m-Power Web Services

 

Intro
Set Up
Getting Data
CRUD Actions
Promoting
Notes

Introduction

A very common feature of modern web applications is an API that can be accessed from outside the framework for use in any architecture. m-Power has implemented such an API using RESTful web services, now available in supported templates. For more regarding REST, please see this link.

Set Up

Applications are set up exactly the same for both web services and standard applications. Apps must be compiled/recompiled with the precompile option set to include web services. In the screenshot below, this is one of the two options at the bottom of the Application Settings page.

Note: If you choose to include both, your application will run exactly as before as web services are called from a different URL.

Web services are only available in supported templates, which include:

Web 2.0 Multiple Record Inquiry
Web 2.0 Single Record Inquiry
Display and Maintain Rows

Once you have selected the desired output, you must then recompile the application. Overwriting is not required to add web services to an existing application.

Note: In order to use web services in a specific data dictionary, a new entry must be made to the web.xml file. m-Power will automatically make this entry, however, the first time a web service is made in a dictionary, you must restart Tomcat in order to use it. This will only need to be done the first time a web service app is created in each data dictionary.

Getting Data

For templates that support data read, use the following URL:
/mrcjava/rest/DD/IXXXXXs/get

…where DD is your data dictionary and IXXXXXs is your app number. Additionally, any parms you would normally pass to the application can also be passed to the webservice like so:
/mrcjava/rest/DD/IXXXXXs/get?parm1=val1&parm2=val2

Note: For a complete list of parms, please see the supporting documentation for each selected template.

Once the URL call is made, a JSON string object will be returned as the response, similar to the screenshot below:

As can be seen, every field value has both the display value (CNAME) and the original value (CNAME_o). The raw data is the same, however the display value has some work done to it such as trimming leading/trailing spaces, numbers formatted according to format codes, etc.

Note: The type and rtndata values can be ignored as they are not used in web services.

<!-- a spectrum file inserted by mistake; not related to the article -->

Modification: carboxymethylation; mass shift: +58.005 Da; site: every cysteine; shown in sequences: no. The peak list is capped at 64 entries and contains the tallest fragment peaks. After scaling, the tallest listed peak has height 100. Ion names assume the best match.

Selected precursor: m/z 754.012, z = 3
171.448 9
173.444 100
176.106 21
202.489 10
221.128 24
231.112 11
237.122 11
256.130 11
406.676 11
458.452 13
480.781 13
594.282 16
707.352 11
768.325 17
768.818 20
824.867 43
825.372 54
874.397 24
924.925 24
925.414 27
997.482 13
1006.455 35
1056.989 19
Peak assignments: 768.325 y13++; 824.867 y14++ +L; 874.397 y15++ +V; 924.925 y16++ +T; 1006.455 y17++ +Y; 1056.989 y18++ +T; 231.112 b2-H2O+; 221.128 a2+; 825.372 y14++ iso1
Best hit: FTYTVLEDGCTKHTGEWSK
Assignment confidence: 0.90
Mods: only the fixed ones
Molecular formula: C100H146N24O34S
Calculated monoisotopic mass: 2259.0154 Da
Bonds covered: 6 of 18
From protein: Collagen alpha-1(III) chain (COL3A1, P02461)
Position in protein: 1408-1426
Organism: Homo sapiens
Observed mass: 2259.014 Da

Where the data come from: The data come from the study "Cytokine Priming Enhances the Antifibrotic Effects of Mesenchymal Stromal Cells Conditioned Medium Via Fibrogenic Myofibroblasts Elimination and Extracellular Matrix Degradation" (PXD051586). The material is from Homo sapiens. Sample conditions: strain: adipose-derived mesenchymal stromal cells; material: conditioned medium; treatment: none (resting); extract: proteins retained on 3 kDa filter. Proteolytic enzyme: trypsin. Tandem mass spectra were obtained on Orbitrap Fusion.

CRUD Actions

For templates that support CRUD actions (Create, Read, Update, Delete), use the following URL:
/mrcjava/rest/DD/MXXXXXs/ACTION?key=val&parm1=val1&parm2=val2

…where DD is your data dictionary, MXXXXXs is your app number, and ACTION is the desired action as follows:
Add – post i.e. /mrcjava/rest/DD/MXXXXXs/post?key=val&parm1=val1&parm2=val2
Update – put i.e. /mrcjava/rest/DD/MXXXXXs/put?key=val&parm1=val1&parm2=val2
Delete – delete i.e. /mrcjava/rest/DD/MXXXXXs/delete?key=val

If there were no errors, you will receive a JSON response similar to the following screenshot:

Otherwise, the resulting error will be displayed:

Promoting

You can promote web service applications just like all other applications. The only thing to note is that you will also need to promote the web.xml file the first time you promote a web service per each data dictionary. Once this file has been promoted, Tomcat in production will need to be restarted in order to use the web services for that data dictionary.

Notes

All RESTful web services are stateless. This means that every request is considered completely independent of requests before and after it. Therefore, anything tied to previous requests (notably session and user information) cannot be used unless explicitly passed in your URL request. Some common examples not available in web service applications include row level security, user name references, and session ID references.

Created: January 13, 2015 | Modified: September 12, 2016